With a little assistance from the U.S. Supreme Court, the State of Maryland avoided potential FMLA liability yesterday in Coleman v. State of Maryland Court of Appeals when the Supremes held that the Family and Medical Leave Act does not allow lawsuits against states by their employees when the suit deals with the "self-care" provisions of the FMLA. Consequently, Maryland's victory is a win for all states and their subdivisions.
Plaintiff Daniel Coleman worked for the Maryland Court of Appeals. A good employee by all accounts, Coleman requested FMLA leave as a result of his own alleged serious health condition. Instead of providing leave, however, the Court of Appeals fired him. Not surprisingly, Coleman sued his employer.
Maryland asked the trial court to dismiss Coleman's lawsuit because it was barred by Maryland's sovereign immunity. What is sovereign immunity? It is a legal privilege under which federal, state and local governments cannot be sued unless they agree to be sued. (Wouldn't that be a neat trick for the rest of us private citizens to invoke, too?) In order to work around the privilege of sovereign immunity and allow private lawsuits against state entities, Congress has to show that the self-care provision of the FMLA remedies a pattern of gender-based discrimination (or some other form of legally cognizable discrimination) in states' sick leave policies. Here, Maryland argued that the self-care provision of the FMLA was passed pursuant to the Commerce Clause of the U.S. Constitution, which cannot be used to bypass the states' sovereign immunity.
The trial court and appellate court agreed. And so did the Supreme Court. For several of the conservative justices, the decision was an easy one, since there arguably is little evidence that Congress passed the self-care provisions of the FMLA to right the wrongs of gender discrimination. However, in an interesting exchange during oral argument before the high court, Justice Samuel Alito seemed concerned by the apparent unfairness of the result here -- that state employees would have no legal recourse in the event they were denied FMLA leave for self-care or terminated because of the need for leave. Ultimately, Justice Alito suggested that an employee still could seek an injunction to stop the employer from violating the FMLA, even though the employee could recover no monetary damages.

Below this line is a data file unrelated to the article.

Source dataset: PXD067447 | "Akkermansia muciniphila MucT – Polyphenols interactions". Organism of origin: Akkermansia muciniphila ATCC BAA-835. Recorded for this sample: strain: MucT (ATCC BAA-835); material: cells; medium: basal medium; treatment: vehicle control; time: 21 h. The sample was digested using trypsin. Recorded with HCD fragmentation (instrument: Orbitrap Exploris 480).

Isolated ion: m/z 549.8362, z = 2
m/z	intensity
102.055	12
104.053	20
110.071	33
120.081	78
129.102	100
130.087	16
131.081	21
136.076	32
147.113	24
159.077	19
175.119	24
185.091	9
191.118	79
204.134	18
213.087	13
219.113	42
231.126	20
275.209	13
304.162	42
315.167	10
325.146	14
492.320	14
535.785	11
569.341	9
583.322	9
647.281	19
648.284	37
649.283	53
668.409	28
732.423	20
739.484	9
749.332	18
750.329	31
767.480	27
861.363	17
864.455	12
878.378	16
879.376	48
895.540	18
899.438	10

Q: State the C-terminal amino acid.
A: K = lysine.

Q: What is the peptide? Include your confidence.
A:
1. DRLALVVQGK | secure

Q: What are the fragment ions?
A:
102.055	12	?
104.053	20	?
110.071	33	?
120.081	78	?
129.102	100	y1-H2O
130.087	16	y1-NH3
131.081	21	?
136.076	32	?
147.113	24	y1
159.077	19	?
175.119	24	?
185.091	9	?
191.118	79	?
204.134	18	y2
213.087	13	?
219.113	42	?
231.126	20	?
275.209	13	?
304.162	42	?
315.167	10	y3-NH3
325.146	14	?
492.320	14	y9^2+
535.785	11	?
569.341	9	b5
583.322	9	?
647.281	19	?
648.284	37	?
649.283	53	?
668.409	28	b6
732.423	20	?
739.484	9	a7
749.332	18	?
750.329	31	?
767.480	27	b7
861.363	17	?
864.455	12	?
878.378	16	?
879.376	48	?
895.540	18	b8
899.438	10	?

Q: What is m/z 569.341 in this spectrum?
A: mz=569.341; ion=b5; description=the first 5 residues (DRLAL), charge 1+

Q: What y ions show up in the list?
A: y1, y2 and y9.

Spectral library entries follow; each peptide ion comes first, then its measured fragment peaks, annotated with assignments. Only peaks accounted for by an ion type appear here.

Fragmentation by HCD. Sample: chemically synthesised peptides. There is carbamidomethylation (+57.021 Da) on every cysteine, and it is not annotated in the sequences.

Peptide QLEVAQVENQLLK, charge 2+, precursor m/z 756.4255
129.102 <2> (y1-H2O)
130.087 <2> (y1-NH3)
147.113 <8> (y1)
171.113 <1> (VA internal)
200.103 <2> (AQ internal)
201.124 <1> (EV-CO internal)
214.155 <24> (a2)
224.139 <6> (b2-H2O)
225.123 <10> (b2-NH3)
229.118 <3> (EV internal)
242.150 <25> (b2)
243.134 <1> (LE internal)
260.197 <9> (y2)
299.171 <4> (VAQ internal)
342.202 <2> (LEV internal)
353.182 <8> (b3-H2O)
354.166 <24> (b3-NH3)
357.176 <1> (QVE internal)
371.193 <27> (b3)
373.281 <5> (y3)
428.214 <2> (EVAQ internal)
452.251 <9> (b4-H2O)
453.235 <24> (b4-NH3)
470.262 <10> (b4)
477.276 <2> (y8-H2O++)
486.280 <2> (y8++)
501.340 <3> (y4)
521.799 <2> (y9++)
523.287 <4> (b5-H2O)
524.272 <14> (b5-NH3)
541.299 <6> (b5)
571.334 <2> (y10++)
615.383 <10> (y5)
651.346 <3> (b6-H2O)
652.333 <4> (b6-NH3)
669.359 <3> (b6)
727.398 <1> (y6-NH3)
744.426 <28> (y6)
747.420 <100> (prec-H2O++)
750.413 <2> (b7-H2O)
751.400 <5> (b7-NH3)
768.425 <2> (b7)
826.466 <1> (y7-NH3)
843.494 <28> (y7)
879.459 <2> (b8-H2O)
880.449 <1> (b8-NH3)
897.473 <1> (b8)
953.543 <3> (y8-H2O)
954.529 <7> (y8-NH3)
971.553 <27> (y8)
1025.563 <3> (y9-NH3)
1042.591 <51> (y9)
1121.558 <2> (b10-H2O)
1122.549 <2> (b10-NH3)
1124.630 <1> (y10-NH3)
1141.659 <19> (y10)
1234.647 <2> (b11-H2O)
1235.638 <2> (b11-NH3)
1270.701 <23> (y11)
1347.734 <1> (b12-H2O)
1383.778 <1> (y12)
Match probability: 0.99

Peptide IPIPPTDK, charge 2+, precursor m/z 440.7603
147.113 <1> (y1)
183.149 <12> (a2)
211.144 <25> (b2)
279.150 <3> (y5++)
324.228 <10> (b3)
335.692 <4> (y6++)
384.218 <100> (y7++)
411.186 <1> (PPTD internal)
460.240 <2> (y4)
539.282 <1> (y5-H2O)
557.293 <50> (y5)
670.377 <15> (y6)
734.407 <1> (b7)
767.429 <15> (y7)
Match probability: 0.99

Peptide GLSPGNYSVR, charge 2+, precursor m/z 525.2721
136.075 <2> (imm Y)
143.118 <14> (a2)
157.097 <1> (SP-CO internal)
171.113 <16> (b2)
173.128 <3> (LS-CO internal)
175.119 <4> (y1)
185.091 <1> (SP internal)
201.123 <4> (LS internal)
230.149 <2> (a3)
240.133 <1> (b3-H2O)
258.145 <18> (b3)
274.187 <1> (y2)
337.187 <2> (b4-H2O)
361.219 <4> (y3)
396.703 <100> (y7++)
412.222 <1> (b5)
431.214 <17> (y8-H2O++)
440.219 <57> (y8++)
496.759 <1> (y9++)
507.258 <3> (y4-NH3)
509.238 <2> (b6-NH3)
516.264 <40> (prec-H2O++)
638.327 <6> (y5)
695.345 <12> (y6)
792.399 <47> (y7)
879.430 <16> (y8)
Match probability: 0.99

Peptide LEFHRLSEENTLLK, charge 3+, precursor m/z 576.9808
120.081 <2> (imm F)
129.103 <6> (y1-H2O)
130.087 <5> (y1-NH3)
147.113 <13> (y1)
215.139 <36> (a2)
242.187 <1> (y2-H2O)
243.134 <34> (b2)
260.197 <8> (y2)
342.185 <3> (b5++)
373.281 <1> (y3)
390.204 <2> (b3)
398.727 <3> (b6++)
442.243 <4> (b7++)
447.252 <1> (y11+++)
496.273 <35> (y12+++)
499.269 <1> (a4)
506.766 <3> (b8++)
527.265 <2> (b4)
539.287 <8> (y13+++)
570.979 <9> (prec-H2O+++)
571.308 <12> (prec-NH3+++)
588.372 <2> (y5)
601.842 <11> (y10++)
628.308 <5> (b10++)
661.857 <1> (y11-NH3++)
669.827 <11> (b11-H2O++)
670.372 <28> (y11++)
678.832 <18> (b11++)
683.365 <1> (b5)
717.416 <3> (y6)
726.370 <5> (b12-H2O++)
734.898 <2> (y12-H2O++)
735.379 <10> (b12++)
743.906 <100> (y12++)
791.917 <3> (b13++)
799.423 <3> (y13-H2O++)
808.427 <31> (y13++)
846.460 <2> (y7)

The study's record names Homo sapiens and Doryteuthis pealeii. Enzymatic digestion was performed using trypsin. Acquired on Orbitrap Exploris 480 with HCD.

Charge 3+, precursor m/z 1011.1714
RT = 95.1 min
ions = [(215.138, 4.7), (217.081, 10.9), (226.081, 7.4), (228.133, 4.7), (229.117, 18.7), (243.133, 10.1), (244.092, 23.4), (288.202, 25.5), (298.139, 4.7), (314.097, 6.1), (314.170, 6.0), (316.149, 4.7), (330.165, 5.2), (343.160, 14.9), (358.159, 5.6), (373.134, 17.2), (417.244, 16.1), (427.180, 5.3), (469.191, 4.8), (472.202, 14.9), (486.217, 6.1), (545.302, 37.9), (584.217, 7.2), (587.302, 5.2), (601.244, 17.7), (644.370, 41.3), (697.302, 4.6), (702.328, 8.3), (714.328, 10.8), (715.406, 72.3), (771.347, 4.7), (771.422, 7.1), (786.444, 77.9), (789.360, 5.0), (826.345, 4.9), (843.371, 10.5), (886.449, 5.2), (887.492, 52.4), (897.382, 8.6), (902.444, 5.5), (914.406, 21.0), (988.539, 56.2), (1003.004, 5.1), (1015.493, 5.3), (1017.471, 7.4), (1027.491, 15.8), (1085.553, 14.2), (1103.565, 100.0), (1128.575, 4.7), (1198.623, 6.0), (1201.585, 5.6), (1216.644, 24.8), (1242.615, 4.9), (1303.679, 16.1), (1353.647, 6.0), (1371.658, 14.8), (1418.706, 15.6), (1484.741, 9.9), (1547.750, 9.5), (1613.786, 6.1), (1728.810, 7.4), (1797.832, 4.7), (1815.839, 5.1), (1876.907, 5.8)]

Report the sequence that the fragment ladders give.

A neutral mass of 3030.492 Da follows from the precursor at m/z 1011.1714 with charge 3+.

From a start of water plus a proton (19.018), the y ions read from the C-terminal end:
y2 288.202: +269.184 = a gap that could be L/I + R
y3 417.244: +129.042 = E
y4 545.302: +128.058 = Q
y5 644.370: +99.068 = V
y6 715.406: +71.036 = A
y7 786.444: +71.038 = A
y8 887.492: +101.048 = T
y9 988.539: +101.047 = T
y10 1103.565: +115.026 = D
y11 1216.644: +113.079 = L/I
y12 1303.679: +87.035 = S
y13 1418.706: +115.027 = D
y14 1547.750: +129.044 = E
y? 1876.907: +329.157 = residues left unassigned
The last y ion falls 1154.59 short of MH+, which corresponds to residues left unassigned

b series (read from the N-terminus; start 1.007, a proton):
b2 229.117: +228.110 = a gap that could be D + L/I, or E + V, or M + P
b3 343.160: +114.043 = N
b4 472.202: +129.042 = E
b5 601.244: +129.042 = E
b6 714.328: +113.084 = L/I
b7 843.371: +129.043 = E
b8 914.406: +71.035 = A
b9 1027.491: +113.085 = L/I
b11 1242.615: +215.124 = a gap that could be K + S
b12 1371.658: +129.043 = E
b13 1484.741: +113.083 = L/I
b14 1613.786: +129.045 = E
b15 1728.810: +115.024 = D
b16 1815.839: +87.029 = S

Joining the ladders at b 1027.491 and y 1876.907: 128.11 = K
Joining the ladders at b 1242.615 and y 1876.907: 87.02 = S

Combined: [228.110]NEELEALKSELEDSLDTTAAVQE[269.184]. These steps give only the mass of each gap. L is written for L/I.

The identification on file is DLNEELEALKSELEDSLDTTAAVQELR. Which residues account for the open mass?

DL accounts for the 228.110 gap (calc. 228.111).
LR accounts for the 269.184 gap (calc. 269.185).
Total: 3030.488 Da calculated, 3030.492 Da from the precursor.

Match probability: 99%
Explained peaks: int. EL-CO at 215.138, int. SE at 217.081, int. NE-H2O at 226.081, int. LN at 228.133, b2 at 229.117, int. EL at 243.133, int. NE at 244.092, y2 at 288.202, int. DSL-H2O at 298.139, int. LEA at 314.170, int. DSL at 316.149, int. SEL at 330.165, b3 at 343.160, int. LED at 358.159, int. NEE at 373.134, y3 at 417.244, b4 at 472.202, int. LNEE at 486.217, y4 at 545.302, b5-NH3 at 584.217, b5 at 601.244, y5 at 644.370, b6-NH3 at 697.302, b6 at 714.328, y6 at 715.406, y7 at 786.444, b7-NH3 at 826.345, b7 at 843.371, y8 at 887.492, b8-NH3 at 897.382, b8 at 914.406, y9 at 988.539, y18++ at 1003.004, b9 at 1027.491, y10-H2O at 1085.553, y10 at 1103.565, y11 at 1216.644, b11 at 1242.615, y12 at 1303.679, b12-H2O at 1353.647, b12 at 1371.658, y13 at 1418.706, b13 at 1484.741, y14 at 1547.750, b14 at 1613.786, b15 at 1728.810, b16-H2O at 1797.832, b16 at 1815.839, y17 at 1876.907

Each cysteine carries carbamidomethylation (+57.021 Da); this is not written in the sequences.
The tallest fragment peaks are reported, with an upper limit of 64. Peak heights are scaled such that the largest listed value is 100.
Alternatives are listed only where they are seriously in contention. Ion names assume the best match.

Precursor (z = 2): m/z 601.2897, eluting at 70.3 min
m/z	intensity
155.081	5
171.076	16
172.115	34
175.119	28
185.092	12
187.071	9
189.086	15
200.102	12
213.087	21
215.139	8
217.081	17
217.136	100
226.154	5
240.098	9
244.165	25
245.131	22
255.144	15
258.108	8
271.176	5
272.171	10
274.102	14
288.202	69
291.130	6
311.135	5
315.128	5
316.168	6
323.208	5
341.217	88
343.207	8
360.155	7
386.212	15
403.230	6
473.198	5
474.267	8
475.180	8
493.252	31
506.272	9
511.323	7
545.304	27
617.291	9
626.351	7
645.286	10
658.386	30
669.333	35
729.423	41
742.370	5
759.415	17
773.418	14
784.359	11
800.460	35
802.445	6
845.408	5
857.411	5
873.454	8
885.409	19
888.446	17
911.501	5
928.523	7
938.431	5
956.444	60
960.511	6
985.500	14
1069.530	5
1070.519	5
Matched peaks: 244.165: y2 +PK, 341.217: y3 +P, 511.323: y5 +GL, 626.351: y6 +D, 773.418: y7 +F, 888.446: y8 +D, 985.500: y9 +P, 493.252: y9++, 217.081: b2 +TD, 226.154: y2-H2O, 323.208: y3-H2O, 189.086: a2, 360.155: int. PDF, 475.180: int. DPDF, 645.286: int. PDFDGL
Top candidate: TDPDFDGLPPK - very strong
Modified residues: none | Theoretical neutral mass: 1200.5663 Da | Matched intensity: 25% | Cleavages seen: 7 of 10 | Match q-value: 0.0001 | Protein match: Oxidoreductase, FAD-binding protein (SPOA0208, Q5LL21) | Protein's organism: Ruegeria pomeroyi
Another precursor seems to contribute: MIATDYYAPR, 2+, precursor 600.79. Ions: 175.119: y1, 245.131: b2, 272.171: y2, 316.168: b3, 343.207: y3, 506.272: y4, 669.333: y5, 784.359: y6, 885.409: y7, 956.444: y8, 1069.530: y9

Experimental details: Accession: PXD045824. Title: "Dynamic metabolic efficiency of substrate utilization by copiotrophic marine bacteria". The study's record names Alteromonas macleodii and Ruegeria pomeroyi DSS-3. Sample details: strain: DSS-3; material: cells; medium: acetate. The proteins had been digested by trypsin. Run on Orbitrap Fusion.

Insights for Employers
Keep in mind that this decision only affects employees of the states and their subdivisions. Therefore, public employers cannot to be sued under the "self-care" provision of the FMLA (so long as they have not voluntarily ceded their sovereign immunity with respect to the FMLA). Other forms of FMLA leave (e.g., caring for a family member), however, still remain protected.
Interestingly, the Supreme Court has not ruled on whether states can be sued under the FMLA for "bonding" leave and similar forms of FMLA leave. Thus, public employers should be cautious when seeking to deny FMLA leave for reasons other than self-care.
Similarly, it is vital for employers -- public and private alike -- to enforce sick leave and FMLA policies consistently to avoid claims of discrimination. Failing to do so could subject you to liability under other federal, state or local employment laws.